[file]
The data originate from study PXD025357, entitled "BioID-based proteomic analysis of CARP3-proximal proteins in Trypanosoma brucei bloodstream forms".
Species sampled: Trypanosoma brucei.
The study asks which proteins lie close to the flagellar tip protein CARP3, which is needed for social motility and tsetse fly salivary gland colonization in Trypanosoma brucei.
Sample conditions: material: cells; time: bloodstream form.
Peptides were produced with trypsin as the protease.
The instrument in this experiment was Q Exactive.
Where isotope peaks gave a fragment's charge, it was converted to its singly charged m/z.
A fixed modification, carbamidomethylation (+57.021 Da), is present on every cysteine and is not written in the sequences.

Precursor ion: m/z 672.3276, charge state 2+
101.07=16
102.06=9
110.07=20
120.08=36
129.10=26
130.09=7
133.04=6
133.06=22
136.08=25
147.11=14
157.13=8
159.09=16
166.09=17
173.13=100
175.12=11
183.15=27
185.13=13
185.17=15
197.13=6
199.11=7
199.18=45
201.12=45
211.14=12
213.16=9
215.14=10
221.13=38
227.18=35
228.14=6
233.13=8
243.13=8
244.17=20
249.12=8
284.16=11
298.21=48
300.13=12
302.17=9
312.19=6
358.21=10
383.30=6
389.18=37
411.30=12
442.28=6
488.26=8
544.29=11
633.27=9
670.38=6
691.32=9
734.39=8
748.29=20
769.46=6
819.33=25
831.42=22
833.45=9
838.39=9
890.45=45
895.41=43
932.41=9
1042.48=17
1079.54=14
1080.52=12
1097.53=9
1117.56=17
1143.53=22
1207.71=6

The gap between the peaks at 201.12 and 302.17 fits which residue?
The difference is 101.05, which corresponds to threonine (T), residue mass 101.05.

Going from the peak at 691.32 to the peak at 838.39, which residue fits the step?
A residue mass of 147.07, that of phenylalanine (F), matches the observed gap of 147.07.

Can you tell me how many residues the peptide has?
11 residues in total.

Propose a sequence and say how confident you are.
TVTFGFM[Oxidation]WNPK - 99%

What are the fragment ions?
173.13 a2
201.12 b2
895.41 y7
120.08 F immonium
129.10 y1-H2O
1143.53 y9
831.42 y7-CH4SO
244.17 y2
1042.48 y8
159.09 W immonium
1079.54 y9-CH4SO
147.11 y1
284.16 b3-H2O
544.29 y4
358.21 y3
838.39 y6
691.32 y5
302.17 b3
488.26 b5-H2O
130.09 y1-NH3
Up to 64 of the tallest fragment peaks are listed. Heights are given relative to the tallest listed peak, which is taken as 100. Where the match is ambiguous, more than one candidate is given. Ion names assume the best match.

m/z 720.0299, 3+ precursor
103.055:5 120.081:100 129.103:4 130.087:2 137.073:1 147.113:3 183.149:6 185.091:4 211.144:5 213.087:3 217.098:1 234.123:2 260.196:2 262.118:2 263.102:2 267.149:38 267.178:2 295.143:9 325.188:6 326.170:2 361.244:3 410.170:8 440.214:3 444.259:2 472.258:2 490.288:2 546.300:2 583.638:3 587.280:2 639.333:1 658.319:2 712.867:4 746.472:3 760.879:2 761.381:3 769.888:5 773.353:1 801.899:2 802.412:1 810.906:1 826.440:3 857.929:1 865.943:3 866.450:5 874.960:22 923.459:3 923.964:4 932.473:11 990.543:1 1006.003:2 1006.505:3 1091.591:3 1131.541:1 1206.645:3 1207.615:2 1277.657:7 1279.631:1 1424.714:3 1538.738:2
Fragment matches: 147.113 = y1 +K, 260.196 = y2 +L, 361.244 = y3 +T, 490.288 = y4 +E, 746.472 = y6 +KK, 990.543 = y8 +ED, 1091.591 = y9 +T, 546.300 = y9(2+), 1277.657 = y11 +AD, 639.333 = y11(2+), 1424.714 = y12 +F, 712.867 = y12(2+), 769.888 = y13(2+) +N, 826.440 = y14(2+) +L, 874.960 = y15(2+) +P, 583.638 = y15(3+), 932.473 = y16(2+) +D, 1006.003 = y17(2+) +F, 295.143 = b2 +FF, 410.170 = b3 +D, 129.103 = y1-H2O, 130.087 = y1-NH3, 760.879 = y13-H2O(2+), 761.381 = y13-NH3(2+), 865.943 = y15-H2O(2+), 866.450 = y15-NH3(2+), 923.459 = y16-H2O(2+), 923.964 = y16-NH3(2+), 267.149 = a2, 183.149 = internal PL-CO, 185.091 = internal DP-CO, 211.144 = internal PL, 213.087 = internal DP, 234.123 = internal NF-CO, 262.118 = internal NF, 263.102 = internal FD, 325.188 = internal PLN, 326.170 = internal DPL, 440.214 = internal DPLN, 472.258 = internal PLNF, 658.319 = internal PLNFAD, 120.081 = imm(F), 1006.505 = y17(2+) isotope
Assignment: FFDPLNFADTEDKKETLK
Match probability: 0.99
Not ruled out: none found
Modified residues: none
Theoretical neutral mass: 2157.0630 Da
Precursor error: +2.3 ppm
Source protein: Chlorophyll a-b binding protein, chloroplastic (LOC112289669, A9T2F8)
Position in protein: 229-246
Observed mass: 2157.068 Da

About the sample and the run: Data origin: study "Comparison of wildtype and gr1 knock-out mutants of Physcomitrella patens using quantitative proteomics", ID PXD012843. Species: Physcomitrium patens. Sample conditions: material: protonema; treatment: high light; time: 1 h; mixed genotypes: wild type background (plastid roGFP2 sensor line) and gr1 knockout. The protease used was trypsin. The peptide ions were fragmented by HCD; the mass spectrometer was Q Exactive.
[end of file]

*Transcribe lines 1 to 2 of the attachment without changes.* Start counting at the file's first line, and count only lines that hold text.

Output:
The data originate from study PXD025357, entitled "BioID-based proteomic analysis of CARP3-proximal proteins in Trypanosoma brucei bloodstream forms".
Species sampled: Trypanosoma brucei.